Accounts from Incomplete Records H.S. 1ST YEAR ACCOUNTANCY NOTES AHSEC ASSAM Higher Secondary UNIT -8

 

Unit – 8

Accounts from Incomplete Records

 

Q1. What is an account from incomplete records or single entry system?

Ans. Single entry is a method or a variety of methods, employed for the recording of transactions, which ignores the two fold aspect and consequently fails to provide the businessman with the information necessary for him to be able to ascertain the position. Single entry method of recording the transactions is an incomplete, inaccurate, unscientific and unsystematic style of maintaining the accounts.


Q2. What are the features of accounts from incomplete records or single entry system?

Ans. Following are the features of accounts from incomplete records:

a. Maintenance of personal accounts: Under this system personal accounts are maintained, while real and nominal accounts are avoided.

b. Maintenance of cash book: A cash book is maintained, which usually mixes up both the personal transactions and business transactions.

c. Dependence on original vouchers: In order to collect the necessary information one has to depend upon original vouchers.

d. No uniformity: The account from incomplete records is a mixture of single entry, double entry and no entry. Recording is done according to the convenience and information needs of the business.

e. Suitability: The system is suitable in case of small, proprietary or partnership concerns. Limited companies cannot adopt this system on account of legal requirements.

Q3. What are the uses of accounts from incomplete records?

Ans. Following are the uses of accounts from incomplete records:

a. Simplicity: Due to simplicity and lack of rigidity any one can maintain it without any adequate knowledge of accounting.

b. Limited number of accounts: A limited number of accounts are to be opened under this system since the transactions relating to cash book and personal accounts are only maintained.

c. Inexpensive: This is economical system for such persons whose business is on a small scale and the numbers of transactions are limited.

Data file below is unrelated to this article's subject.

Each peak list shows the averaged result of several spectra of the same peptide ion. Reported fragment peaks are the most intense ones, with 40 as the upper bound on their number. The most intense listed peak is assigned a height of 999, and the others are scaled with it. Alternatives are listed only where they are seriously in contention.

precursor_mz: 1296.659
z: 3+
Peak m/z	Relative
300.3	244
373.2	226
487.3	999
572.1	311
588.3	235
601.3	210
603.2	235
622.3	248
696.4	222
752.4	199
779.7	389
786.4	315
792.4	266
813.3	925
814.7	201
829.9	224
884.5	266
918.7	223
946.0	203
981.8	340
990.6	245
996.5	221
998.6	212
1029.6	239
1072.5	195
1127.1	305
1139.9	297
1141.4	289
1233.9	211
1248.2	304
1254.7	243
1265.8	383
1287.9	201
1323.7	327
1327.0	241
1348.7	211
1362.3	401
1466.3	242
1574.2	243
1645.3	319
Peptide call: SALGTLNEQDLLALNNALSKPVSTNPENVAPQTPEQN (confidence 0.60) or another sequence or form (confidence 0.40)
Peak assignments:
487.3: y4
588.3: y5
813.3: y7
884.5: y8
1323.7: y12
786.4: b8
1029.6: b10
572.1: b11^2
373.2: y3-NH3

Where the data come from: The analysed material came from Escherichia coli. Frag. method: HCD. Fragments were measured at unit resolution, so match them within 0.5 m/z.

d. Tax evasion: Sometimes this system is purposely adopted to deceive the taxation authorities.

e. Accounting for an event: In the case of an accounting for an event i.e., social function, academic event, festival etc., this system is very useful.

 

Q4. What are the limitations of accounts from incomplete records?

Ans. Following are the limitations of accounts from incomplete records:

a. Difficulty in checking arithmetical accuracy: Arithmetical accuracy of the books of accounts is not possible since the trial balance can’t be prepared under this system.

b. Difficult to ascertain true profits: It is not possible to ascertain the correct amount of profit or loss of the firm since the nominal accounts are missing under this system.

c. Difficult to judge the financial position: In the absence of true figure of profits and correct information about assets and liabilities of the business, the balance sheet cannot be drawn up. Therefore the real financial position cannot be known at the end of the accounting period.

d. Lack of statistical data: As the complete record of all transaction is not maintained hence useful statistical information about the business cannot be obtained.

e. Difficult to rectify errors: The errors cannot be easily located and rectified under this system since the trial balance cannot be prepared.


Q5. What are the differences between Double Entry System and Accounts from Incomplete Records?

Ans.  Following are the differences between Double Entry System and Accounts from Incomplete Records:

Double Entry System

Accounts from Incomplete Records

a. Double Entry System provides complete financial information as both aspects of a transaction are recorded.

b. Single entry system is an incomplete method. In some cases both and in other cases only one or no aspect is recorded.

b. All types of accounts personal, real and nominal are prepared.